LOS ANGELES -- Actress Lori Loughlin and her husband, both charged in an alleged college admissions scheme to get their two daughters into college, are reportedly dealing with painful family fallout.
Their daughter Olivia Jade is lashing out against her parents, blaming them for her bad PR as she works to rebuild her own brand, according to People magazine.
"Our source says Olivia is very frustrated with her parents and she never would have gone along with this if she had known about it," People senior editor Breanne Heldman told ABC News. "She's distraught, she's embarrassed and she's determined to figure out how to rebuild her brand."
The 19-year-old YouTube star lost major sponsorships from Tresemme and Sephora after her parents were arrested last month for allegedly paying $500,000 in bribes to get her and her sister Isabella into the University of Southern California. Authorities said Loughlin and husband Mossimo Giannulli helped create fake athletic profiles for their daughters by having them pose for photos on rowing machines.
A packaged-food entrepreneur from California became the first of the 33 parents charged in the scandal to agree to plead guilty this week, disclosing the deal Wednesday as Loughlin, Giannulli and Felicity Huffman appeared in court along with some of the other defendants.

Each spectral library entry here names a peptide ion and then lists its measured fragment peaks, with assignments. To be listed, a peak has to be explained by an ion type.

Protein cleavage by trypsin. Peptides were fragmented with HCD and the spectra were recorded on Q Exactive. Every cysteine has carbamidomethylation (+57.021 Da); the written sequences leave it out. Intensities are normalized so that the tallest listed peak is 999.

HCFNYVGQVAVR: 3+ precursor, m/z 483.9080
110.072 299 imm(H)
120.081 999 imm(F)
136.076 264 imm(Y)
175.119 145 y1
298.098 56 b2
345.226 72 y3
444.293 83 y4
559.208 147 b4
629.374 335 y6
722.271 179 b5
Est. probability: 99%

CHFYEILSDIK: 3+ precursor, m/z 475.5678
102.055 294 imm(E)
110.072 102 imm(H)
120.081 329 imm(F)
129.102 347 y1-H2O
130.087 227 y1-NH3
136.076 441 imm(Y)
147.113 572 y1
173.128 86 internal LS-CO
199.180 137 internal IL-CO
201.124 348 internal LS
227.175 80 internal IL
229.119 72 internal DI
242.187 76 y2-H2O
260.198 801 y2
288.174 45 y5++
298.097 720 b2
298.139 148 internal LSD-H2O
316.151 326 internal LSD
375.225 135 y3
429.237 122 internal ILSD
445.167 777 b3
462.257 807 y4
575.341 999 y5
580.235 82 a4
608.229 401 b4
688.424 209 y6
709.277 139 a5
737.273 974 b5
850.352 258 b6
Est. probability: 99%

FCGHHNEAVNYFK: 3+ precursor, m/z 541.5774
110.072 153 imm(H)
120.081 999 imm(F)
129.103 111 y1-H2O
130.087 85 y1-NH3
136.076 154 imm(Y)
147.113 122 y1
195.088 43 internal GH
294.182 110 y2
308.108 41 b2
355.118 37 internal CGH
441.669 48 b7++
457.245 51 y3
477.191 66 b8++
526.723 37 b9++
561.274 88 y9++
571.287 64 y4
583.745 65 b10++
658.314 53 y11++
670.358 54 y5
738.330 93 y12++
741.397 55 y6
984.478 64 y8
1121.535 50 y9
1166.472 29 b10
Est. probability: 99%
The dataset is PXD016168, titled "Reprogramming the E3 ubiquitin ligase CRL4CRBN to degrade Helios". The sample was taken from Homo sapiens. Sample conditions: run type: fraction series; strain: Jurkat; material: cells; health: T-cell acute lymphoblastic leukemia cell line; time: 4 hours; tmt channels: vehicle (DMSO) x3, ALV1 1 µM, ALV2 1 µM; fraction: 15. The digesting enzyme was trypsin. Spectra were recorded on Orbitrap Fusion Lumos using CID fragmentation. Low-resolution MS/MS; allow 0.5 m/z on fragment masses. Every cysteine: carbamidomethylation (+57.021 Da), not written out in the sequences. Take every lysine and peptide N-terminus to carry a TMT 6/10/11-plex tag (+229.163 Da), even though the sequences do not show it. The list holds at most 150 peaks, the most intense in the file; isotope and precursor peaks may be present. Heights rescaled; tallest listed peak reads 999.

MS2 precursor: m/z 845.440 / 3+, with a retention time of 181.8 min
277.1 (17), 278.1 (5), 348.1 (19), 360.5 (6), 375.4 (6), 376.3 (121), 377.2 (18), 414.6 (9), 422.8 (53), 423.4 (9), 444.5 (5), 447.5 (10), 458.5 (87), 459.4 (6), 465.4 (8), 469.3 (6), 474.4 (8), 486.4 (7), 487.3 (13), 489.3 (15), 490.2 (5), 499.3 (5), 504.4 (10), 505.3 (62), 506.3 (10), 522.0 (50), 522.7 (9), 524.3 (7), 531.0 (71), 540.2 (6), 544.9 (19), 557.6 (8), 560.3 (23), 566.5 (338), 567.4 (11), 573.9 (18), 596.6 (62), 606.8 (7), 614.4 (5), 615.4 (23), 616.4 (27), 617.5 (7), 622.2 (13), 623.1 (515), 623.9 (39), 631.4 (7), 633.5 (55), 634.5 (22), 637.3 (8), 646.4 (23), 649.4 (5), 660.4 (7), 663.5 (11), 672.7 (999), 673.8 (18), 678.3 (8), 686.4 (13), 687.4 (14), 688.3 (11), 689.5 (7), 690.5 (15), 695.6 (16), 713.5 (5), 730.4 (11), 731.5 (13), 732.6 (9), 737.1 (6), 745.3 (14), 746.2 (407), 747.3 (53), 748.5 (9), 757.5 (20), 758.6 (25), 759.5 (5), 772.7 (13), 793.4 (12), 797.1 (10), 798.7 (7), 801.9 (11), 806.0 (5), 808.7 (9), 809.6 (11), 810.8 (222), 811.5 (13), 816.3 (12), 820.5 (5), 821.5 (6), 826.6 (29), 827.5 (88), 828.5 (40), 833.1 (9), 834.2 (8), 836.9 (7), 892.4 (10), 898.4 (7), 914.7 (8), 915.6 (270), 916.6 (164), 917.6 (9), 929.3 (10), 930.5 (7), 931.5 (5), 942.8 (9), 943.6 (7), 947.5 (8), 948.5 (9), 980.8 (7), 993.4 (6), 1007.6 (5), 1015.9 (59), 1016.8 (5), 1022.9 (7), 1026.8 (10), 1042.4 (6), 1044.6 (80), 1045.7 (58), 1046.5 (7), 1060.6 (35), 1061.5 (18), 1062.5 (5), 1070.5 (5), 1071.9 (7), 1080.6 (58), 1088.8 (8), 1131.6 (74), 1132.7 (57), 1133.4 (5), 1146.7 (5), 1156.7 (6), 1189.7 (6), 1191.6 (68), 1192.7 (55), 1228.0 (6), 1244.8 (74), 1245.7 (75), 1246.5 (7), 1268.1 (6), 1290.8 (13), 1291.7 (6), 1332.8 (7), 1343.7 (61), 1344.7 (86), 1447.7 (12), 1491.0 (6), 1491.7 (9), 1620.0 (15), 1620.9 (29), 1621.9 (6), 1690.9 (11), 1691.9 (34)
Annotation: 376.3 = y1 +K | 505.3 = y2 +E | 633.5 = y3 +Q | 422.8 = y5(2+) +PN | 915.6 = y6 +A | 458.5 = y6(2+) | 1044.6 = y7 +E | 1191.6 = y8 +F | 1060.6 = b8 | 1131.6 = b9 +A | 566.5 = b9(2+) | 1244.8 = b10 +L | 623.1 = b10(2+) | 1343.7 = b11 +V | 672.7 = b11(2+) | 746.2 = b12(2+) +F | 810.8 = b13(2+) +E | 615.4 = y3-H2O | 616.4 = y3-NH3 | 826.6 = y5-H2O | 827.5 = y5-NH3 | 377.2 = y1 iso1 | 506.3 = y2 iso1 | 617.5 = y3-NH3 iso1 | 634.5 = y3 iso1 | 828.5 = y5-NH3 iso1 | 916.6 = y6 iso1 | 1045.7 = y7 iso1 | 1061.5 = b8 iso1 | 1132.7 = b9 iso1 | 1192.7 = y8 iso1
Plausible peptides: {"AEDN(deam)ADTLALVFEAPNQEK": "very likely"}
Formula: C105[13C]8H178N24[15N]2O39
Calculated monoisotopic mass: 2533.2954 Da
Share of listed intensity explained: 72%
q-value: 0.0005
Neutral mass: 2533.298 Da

Peter Jan Sartorio, 53, was accused of paying $15,000 in cash to have someone correct his daughter's answers on the ACT college entrance exam. The exact charges to which he planned to plead were not immediately clear.
The two actresses said little during the brief hearing in a packed Boston courtroom and were not asked to enter a plea. They remain free on bail. Several other parents were given similar hearings of a few minutes each.
Huffman, the 56-year-old former "Desperate Housewives" star, is charged with paying the admissions consultant at the center of the scheme $15,000 to have a proctor correct the answers on her daughter's SAT.
Huffman, Loughlin and Giannulli have not publicly addressed the allegations.
They and others are charged with conspiracy and fraud, which carries up to 20 years in prison. But first-time offenders typically get only a fraction of that, and experts said some parents may avoid prison if they quickly agree to plead guilty.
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The Associated Press contributed to this report.